Monday, October 13, 2008

By the way they've been implemented in elections of late, negative ad campaigns seem to be par for the course in all campaigns. Are voters really reduced to these levels? Is the lowest common denominator, the average voter, truly gullible to the rhetorics of spin and slander?

I'm not even explicitly referring to the American practice of using these ads; democratic candidates worldwide seem intent on creating hideous caricatures of their opponents, whether they deserve it or not.

I find this practice sickening and incredibly offensive to the voting public. In the US, the Reps have accused the Dem. candidate of putting "ambition over country." I'm sorry, really? Really? For one thing, if you are resorting to putting these sorts of messages out, you're pretty much doing the same thing. Labeling themselves as "mavericks" really harms the definition of maverick in the first place. This parody reflects my feelings perfectly.

Labeling Obama as an elitist may not be the main attack currently, but I want to bring this up, anyway. Politicians, especially those who aspire to the higher positions of power, need to exhibit a greater than average aptitude in issues of a geopolitical and economic nature. It's not something to be made fun of; it's the same as when the school bully or dumb jock nudges his buddies into agreeing with him when he points at someone and says "dur hur hur nerrrrd".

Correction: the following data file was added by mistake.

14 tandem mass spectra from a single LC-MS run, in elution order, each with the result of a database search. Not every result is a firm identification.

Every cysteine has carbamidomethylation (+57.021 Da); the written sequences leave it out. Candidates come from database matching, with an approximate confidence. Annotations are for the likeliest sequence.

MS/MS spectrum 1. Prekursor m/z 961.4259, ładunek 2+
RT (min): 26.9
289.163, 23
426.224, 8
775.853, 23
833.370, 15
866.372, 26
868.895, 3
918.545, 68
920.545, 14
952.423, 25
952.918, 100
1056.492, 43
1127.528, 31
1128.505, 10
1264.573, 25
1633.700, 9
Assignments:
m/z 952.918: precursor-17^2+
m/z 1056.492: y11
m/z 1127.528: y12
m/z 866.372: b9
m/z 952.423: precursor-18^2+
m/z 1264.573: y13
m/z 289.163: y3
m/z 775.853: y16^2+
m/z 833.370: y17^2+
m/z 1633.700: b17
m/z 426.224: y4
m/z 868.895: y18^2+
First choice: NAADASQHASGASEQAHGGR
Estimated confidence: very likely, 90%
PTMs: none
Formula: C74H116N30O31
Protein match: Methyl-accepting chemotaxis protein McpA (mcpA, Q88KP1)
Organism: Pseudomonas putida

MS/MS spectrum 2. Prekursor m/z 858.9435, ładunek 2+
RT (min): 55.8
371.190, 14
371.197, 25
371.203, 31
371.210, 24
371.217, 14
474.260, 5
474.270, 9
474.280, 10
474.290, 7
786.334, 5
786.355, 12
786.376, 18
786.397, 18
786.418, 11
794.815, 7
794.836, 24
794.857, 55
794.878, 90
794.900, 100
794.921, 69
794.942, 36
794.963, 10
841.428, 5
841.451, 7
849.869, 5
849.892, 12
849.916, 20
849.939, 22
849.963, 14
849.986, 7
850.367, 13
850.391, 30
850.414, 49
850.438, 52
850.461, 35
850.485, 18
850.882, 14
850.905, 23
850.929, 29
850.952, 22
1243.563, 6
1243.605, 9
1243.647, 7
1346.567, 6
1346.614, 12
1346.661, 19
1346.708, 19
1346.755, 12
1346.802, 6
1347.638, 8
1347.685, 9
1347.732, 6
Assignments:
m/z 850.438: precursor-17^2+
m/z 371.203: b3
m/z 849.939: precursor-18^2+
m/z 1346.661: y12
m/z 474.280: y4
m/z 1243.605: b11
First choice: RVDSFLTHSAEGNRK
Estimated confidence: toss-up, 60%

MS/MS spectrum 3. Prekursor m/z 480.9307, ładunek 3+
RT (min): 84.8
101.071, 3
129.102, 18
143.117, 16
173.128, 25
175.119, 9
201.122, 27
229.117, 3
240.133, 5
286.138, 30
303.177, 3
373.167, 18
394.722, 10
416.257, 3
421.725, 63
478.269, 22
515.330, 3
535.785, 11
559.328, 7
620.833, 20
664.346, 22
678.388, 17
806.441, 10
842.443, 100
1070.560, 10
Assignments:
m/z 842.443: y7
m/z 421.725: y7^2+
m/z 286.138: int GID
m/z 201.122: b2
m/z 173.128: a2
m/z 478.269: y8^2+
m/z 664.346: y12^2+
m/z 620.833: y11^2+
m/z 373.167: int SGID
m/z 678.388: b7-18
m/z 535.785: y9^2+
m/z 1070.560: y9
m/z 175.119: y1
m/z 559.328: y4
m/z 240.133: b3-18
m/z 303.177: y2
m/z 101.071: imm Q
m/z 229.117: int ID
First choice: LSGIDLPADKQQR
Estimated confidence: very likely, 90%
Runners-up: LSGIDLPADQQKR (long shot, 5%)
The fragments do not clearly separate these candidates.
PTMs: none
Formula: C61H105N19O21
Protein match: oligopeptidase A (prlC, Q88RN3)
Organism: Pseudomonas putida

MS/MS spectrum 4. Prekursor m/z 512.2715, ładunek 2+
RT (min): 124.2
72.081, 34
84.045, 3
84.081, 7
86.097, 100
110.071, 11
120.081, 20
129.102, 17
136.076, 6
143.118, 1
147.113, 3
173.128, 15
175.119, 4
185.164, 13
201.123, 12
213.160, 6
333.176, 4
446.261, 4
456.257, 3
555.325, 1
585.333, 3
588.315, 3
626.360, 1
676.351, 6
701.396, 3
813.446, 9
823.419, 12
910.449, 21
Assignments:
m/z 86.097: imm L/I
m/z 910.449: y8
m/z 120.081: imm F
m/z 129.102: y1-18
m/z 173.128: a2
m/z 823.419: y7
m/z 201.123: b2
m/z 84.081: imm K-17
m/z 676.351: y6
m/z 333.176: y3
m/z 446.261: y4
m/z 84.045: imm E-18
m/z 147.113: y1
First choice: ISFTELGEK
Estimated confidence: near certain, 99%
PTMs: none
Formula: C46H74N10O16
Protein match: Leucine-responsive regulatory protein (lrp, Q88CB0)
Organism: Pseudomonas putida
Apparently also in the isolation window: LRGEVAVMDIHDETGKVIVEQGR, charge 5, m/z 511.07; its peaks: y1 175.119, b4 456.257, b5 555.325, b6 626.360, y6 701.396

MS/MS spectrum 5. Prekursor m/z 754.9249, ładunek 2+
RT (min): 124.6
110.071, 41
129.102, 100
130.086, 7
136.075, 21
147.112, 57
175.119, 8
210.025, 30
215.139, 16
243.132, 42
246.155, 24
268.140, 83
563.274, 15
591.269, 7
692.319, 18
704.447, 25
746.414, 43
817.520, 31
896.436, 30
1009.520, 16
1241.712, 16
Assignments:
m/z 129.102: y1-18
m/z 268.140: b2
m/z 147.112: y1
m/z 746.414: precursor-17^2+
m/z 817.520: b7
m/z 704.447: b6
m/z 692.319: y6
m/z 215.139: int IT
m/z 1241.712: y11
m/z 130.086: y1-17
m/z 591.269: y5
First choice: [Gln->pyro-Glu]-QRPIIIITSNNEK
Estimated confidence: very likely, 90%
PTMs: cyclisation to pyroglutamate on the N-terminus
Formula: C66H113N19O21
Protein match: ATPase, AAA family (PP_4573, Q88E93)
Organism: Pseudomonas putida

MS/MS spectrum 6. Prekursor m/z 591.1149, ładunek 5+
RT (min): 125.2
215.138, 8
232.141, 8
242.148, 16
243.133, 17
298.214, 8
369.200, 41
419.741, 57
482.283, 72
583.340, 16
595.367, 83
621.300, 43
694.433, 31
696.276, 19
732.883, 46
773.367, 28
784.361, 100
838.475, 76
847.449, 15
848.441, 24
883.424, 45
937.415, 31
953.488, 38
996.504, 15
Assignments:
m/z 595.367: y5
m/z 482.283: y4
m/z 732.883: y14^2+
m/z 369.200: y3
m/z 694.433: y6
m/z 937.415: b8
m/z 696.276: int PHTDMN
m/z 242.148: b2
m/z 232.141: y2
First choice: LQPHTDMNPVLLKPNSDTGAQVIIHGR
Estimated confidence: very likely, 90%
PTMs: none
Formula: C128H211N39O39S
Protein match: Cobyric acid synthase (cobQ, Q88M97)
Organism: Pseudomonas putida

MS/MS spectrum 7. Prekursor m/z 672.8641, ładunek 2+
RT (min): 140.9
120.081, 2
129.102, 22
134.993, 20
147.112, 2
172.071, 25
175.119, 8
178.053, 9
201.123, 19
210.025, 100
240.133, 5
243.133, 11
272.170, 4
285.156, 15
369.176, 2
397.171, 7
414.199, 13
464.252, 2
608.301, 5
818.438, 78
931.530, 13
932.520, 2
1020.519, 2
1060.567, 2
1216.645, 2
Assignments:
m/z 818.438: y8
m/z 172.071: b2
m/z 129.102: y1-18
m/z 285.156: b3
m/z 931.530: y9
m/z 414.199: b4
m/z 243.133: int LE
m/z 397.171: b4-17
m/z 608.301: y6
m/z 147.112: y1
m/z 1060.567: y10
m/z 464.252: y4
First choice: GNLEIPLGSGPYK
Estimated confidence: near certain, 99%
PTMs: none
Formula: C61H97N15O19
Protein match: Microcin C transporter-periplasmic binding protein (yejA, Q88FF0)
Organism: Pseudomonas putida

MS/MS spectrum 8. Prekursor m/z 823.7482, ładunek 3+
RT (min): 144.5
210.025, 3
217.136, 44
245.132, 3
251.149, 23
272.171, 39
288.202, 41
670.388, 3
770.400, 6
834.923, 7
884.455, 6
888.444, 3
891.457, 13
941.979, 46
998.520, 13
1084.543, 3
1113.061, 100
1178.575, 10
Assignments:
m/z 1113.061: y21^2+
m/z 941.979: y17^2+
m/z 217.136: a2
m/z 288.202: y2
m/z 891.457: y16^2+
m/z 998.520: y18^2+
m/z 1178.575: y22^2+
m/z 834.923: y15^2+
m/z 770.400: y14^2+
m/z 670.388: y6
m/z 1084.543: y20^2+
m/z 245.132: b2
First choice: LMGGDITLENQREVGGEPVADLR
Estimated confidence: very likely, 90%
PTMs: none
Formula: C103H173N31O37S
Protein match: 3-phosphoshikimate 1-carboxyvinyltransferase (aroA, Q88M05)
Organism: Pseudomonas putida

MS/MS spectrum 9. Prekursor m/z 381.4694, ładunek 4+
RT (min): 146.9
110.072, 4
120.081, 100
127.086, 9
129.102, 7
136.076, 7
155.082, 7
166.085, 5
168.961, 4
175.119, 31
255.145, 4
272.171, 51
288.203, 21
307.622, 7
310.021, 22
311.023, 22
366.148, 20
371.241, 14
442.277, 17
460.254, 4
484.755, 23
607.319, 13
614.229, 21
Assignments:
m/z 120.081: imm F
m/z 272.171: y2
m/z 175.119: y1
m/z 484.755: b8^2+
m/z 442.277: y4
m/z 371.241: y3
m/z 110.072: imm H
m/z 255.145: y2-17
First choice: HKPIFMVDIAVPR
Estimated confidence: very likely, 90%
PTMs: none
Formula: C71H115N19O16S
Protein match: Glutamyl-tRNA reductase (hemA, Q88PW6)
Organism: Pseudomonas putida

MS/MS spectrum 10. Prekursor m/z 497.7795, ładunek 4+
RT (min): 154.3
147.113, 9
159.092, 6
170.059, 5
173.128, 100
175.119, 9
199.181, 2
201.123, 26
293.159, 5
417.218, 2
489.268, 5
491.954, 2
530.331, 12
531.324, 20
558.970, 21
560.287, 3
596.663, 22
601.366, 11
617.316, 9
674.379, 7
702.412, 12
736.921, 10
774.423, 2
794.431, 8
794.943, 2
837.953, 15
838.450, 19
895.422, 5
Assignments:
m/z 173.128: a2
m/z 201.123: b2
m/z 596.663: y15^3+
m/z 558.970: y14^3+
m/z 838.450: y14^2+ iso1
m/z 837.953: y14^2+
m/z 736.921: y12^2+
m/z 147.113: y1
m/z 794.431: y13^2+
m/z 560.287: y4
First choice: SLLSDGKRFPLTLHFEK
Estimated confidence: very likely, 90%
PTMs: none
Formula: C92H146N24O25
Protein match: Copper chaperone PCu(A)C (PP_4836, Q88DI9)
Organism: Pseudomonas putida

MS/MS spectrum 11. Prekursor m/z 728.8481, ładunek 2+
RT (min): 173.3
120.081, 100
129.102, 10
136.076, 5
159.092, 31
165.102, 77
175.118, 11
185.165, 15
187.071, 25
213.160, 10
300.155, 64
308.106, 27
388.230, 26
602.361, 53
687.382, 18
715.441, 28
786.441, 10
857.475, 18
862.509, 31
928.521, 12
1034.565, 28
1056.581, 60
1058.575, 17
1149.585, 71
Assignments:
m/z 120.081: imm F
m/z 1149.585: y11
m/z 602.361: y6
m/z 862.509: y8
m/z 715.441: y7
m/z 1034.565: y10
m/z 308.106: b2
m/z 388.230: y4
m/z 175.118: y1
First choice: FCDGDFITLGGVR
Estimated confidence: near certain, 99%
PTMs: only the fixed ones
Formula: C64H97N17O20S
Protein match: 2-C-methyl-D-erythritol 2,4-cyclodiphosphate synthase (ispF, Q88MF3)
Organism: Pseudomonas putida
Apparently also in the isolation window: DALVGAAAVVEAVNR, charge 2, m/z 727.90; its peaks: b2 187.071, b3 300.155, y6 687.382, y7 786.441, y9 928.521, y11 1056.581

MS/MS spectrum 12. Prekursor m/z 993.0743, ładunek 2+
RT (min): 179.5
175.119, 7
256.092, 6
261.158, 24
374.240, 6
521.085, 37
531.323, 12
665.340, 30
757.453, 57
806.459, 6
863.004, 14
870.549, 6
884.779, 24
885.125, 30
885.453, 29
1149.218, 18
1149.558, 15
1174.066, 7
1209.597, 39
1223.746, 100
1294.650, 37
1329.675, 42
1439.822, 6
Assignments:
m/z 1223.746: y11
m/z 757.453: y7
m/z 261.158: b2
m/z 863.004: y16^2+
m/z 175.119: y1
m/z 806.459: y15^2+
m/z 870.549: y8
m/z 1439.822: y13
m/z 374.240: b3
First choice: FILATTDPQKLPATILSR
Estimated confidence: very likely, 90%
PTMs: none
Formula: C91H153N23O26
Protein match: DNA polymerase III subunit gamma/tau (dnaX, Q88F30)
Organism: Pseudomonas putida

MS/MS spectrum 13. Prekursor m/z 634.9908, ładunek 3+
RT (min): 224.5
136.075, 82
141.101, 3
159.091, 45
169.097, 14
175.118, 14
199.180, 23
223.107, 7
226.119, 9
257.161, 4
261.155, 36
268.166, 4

I am pissed. You don't even have to look far to see negative politics in action; just check the "national" section of your paper. I'm not saying that we should restrict this sort of thing; after all, in a democratic environment, freedom of speech should be a respected right. But with all rights, responsibility is mandated with its usage. By assuming your public are people who can't think for themselves, you are essentially insulting their collective intelligence and baiting their resentment.

Oh god, they're playing that stupid canned milk powder commercial again.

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